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The purpose of medical education is to benefit patients by improving the work of doctors. Patient centeredness is a centuries old concept in medicine, but there is still a long way to go before medical education can truly be said to be patient centered. Ensuring the centrality of the patient is a particular challenge during medical education, when students are still forming an identity as trainee doctors, and conservative attitudes towards medicine and education are common amongst medical teachers, making it hard to bring about improvements. How can teachers, policy makers, researchers and doctors bring about lasting change that will restore the patient to the heart of medical education? The authors, experienced medical educators, explore the role of the patient in medical education in terms of identity, power and location. Using innovative political, philosophical, cultural and literary critical frameworks that have previously never been applied so consistently to the field, the authors provide a fundamental reconceptualisation of medical teaching and learning, with an emphasis upon learning at the bedside and in the clinic. They offer a wealth of practical and conceptual insights into the three-way relationship between patients, students and teachers, setting out a radical and exciting approach to a medical education for the future.

“The authors provide us with a masterful reconceptualization of medical education that challenges traditional notions about teaching and learning. The book critiques current practices and offers new approaches to medical education based upon sociocultural research and theory. This thought provoking narrative advances the case for reform and is a must read for anyone involved in medical education.” -

David M. Irby, PhD, Vice Dean for Education, University of California, San Francisco School of Medicine; and co-author of Educating Physicians: A Call for Reform of Medical School and Residency

"This book is a truly visionary contribution to the Flexner centenary. It is compulsory reading for the medical educationalist with a serious concern for the future - and for the welfare of patients and learners in the here and now."

Professor Tim Dornan, University of Manchester Medical School and Maastricht University Graduate School of Health Professions Education.

People are increasingly concerned about potential environmental health hazards and often ask their physicians questions such as: "Is the tap water safe to drink?" "Is it safe to live near power lines?" Unfortunately, physicians often lack the information and training related to environmental health risks needed to answer such questions. This book discusses six competency based learning objectives for all medical school students, discusses the relevance of environmental health to specific courses and clerkships, and demonstrates how to integrate environmental health into the curriculum through published case studies, some of which are included in one of the book's three appendices. Also included is a guide on where to obtain additional information for treatment, referral, and follow-up for diseases with possible environmental and/or occupational origins.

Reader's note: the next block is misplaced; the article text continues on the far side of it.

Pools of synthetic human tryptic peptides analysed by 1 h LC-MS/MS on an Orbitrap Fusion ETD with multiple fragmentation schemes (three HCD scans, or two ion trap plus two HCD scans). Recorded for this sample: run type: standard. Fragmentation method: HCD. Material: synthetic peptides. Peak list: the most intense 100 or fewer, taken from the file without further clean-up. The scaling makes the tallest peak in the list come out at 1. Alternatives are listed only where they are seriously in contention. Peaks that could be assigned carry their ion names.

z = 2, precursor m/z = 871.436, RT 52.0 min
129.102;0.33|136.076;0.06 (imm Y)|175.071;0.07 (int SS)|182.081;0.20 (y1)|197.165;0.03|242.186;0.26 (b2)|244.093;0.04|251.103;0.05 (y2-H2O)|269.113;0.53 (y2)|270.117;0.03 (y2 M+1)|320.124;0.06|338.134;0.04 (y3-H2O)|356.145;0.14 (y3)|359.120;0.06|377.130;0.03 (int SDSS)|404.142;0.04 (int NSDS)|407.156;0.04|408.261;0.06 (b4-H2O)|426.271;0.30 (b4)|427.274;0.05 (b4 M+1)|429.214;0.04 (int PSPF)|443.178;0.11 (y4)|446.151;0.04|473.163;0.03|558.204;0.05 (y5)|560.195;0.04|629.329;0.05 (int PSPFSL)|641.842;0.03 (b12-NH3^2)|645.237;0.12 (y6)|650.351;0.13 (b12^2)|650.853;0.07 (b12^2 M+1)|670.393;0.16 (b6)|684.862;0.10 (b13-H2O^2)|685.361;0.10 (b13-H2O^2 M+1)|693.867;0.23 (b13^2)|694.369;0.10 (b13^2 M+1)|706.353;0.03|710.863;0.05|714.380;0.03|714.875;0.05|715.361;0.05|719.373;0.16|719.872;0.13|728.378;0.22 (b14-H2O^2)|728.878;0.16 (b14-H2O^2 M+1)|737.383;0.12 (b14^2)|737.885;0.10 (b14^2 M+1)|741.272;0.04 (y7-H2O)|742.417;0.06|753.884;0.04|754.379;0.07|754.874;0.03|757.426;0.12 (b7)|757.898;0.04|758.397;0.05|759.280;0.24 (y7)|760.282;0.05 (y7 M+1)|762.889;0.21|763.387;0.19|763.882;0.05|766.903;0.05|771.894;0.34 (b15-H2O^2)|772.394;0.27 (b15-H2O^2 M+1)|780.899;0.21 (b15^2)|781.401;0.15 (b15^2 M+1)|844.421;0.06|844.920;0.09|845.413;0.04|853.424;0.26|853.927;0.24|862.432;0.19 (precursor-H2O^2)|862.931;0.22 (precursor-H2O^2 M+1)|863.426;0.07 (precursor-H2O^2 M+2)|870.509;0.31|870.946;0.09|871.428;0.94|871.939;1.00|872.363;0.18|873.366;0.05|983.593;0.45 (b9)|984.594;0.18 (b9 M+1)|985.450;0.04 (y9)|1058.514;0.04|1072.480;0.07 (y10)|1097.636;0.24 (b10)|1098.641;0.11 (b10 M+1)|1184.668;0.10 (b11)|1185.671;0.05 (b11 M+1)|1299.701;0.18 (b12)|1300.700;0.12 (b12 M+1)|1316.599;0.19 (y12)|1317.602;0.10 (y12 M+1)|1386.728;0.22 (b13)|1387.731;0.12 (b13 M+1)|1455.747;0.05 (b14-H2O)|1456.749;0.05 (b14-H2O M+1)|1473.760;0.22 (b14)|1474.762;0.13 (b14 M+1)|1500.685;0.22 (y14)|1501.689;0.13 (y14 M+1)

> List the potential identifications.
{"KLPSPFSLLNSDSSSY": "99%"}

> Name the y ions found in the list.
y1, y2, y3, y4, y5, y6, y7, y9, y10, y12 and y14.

With estimates of their numbers ranging from one million to almost four million people, allied health care personnel make up a large part of the health care work force. Yet, they are among the least studied elements of our health care system. This book describes the forces that drive the demand for and the supply of allied health practitioners--forces that include demographic change, health care financing policies, and career choices available to women. Exploring such areas as credentialing systems and the employment market, the study offers a broad range of recommendations for action in both the public and private sectors, so that enough trained people will be in the right place at the right time.

GEOFF NORMAN McMaster University, Hamilton, Canada CEES VAN DER VLEUTEN University of Maastricht, Netherlands DA VID NEWBLE University of Sheffield, England The International Handbook of Research in Medical Education is a review of current research findings and contemporary issues in health sciences education. The orientation is toward research evidence as a basis for informing policy and practice in education. Although most of the research findings have accrued from the study of medical education, the handbook will be useful to teachers and researchers in all health professions and others concerned with professional education. The handbook comprises 33 chapters organized into six sections: Research Traditions, Learning, The Educational Continuum, Instructional Strategies, Assessment, and Implementing the Curriculum. The research orientation of the handbook will make the book an invaluable resource to researchers and scholars, and should help practitioners to identify research to place their educational decisions on a sound empirical footing. THE FIELD OF RESEARCH IN MEDICAL EDUCAnON The discipline of medical education began in North America more than thirty years ago with the founding of the first office in medical education at Buffalo, New York, by George Miller in the early 1960s. Soon after, large offices were established in medical schools in Chicago (University of Illinois), Los Angeles (University of Southern California) and Lansing (Michigan State University). All these first generation offices mounted master's level programs in medical education, and many of their graduates went on to found offices at other schools.